When a company raises new capital through a round of financing, it typically issues new shares of its stock to the investors who provide the funds which dilutes existing shareholders. Dilution can also occur if a company issues stock options or warrants as part of a financing round. These securities give the holders the right to buy shares of the company at a set price, and when they exercise that right, it further dilutes the ownership of existing shareholders.
The amount of shares that previous shareholders will have previously held will be the same (without the acquisition of new shares) while the total amount of shares will have increased. The increase in the total number of shares by the addition of new shares is called dilution and reduces the ownership stake of existing shareholders.
If a company currently has 1,000,000 shares outstanding and you own 100,000 of them, or 10% of the company. If the company then issues another 1,000,000 shares in a new financing round, your 100,000 shares now represent only 5% of the total shares outstanding. An alternative example with a lower total share count follows in the diagrams below.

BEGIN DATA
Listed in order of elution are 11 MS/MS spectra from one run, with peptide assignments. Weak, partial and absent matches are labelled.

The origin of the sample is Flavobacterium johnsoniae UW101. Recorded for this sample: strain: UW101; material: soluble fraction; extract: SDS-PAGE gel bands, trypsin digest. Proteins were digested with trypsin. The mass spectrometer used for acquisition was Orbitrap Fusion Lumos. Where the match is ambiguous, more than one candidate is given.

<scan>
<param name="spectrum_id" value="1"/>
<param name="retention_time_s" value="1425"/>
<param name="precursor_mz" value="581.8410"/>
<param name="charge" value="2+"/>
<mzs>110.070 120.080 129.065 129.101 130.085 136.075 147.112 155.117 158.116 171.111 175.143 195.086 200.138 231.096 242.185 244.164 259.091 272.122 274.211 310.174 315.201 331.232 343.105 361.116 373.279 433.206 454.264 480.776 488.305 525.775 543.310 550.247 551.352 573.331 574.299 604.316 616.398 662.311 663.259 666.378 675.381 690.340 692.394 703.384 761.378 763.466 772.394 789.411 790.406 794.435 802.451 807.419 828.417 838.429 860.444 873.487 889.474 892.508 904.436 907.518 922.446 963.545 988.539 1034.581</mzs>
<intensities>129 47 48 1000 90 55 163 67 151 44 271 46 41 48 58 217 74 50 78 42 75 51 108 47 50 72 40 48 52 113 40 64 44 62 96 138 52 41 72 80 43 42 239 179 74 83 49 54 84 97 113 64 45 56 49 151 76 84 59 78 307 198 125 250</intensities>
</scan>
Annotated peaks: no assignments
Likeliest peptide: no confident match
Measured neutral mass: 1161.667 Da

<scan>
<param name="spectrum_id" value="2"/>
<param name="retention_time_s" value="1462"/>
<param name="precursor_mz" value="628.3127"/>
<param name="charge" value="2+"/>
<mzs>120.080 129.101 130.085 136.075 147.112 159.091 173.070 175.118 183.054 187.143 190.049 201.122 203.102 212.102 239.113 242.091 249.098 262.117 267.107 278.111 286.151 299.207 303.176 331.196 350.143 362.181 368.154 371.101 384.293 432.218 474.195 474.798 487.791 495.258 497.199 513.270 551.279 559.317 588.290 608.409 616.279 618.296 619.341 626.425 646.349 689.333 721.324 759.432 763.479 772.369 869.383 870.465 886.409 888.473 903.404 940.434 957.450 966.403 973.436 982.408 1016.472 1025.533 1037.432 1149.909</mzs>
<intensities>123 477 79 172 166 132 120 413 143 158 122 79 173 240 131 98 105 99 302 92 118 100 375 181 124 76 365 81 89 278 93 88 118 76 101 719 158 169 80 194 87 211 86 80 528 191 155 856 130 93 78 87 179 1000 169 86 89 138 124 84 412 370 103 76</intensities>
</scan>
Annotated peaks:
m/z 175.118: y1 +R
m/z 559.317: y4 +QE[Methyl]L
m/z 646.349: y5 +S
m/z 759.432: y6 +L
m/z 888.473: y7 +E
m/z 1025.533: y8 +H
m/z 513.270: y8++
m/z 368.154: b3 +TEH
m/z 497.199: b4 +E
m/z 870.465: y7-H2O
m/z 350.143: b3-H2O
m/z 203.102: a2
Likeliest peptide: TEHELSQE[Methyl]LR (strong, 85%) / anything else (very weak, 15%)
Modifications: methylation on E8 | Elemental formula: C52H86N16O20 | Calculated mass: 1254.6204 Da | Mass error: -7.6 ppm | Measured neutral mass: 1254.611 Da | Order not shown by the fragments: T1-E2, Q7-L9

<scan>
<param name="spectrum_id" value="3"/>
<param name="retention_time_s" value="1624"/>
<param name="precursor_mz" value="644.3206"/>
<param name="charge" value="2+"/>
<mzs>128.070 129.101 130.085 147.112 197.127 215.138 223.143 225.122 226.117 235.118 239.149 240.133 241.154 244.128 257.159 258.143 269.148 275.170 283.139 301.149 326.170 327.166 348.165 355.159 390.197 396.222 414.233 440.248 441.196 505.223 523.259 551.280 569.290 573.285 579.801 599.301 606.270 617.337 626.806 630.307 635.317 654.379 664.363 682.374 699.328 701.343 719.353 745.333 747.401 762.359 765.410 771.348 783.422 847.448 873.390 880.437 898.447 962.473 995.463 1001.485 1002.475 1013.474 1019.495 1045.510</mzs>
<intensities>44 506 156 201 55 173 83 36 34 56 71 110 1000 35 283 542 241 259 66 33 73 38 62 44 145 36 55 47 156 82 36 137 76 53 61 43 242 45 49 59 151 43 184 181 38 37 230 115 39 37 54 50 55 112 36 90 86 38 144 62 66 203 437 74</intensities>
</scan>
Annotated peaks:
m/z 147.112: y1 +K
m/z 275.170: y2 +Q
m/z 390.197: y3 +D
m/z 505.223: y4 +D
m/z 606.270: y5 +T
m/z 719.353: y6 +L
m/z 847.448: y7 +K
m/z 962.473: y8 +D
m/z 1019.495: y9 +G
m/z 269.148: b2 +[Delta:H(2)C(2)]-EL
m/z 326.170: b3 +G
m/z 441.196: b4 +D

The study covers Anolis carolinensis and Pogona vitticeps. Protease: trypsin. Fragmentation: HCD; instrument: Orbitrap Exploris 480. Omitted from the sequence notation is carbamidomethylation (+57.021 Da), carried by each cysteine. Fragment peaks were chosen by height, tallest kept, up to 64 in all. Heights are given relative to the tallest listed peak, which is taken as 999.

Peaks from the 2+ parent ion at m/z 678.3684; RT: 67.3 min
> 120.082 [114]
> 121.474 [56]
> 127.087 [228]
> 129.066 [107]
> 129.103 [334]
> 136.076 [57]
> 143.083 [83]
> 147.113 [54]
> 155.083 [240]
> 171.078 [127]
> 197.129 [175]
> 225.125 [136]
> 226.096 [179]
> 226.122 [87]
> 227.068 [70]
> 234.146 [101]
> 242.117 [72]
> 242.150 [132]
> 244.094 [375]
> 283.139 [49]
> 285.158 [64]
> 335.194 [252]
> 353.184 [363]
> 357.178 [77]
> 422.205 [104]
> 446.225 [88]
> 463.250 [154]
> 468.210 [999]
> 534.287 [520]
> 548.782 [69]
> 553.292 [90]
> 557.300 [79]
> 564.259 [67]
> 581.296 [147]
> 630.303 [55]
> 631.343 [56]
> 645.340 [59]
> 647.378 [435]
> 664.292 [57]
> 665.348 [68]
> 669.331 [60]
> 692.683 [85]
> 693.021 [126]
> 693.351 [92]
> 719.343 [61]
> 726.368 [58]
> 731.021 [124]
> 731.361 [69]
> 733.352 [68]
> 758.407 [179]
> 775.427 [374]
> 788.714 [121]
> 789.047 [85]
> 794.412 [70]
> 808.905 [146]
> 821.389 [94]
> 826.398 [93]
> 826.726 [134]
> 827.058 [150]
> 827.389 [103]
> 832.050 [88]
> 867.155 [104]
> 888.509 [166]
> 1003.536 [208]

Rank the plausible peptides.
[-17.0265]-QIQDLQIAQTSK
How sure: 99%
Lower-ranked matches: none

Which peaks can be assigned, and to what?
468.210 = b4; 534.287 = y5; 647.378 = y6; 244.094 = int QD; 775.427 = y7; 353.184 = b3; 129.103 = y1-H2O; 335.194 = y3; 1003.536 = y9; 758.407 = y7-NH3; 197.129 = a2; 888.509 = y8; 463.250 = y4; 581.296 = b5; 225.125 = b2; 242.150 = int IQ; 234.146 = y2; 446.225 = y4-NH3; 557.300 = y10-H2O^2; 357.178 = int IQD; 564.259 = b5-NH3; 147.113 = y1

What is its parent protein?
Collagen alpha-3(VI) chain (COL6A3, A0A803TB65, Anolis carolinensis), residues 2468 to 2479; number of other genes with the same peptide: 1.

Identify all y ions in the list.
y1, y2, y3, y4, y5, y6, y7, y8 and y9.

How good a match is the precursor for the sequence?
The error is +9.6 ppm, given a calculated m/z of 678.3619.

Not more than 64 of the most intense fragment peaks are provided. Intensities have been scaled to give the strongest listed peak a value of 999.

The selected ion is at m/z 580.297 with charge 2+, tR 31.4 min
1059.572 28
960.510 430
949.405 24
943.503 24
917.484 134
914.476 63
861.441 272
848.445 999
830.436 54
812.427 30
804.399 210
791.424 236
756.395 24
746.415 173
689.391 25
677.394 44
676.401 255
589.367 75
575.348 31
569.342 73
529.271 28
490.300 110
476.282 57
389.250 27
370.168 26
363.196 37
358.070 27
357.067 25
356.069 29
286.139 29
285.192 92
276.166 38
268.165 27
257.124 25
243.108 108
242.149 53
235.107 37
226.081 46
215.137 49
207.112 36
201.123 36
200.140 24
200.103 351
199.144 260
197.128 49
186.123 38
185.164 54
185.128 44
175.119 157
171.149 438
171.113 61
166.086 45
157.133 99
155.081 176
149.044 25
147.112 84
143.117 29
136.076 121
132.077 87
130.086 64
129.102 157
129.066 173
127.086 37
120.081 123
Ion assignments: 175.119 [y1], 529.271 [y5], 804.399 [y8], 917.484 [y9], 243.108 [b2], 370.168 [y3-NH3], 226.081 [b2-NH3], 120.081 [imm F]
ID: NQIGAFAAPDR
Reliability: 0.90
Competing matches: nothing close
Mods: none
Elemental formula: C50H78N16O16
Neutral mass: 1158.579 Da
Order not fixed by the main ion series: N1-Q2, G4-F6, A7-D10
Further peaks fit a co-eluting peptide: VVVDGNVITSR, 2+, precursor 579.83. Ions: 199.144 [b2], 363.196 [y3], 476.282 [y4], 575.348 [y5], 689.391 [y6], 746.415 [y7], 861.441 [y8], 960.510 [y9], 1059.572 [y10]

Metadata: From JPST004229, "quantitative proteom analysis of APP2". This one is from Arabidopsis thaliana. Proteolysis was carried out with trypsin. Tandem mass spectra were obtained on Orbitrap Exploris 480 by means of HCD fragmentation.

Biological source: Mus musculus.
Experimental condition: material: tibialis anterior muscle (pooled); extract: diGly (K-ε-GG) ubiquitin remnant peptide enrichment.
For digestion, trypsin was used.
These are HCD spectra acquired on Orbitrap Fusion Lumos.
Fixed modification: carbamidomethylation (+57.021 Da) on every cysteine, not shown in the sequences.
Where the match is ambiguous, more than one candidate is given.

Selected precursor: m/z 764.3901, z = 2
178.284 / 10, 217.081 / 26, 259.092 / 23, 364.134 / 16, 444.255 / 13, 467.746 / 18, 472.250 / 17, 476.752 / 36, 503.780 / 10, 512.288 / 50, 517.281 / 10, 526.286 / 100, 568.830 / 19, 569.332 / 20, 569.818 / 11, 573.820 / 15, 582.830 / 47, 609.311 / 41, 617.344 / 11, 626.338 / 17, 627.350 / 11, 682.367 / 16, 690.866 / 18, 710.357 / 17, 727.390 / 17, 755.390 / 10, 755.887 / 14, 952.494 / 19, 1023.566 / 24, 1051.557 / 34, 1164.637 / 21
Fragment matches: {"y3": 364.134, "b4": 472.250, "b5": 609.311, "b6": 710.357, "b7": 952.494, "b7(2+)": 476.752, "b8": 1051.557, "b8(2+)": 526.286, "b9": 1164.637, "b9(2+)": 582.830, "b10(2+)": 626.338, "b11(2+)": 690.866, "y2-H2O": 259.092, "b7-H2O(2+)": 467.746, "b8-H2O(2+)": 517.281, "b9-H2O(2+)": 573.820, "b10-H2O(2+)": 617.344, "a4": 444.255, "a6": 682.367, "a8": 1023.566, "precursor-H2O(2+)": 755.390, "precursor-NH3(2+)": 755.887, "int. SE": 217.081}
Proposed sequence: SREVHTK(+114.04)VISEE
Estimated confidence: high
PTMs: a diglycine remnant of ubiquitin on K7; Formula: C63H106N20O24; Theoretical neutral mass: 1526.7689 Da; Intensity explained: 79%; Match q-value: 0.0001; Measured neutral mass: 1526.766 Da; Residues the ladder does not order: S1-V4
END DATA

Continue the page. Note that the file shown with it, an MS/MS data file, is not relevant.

pie showData "Other Common Stock" : 10 "Other Common Stock" : 90
pie showData "Common Stock" : 100 "New Investor" : 25
The lower ownership stake associated with dilution is usually accompanied by an increased value of the company. Dilution will mean owning a smaller fraction of a more highly valued pie.
(The following graph is for illustration purposes only.)